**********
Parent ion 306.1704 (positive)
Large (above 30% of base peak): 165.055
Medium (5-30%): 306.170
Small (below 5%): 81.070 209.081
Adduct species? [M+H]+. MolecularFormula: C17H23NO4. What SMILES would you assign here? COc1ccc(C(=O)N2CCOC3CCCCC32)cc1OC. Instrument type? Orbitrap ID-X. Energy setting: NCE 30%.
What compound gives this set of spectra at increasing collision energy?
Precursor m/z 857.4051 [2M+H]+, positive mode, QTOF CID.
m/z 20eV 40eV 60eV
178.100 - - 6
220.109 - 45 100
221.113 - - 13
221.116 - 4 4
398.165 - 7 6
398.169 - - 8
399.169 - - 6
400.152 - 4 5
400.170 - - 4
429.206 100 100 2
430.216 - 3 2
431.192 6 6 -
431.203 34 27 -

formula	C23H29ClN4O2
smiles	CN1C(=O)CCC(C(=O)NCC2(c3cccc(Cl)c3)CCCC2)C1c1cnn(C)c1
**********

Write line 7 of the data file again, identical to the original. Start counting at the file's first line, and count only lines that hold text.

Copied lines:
Precursor m/z 857.4051 [2M+H]+, positive mode, QTOF CID.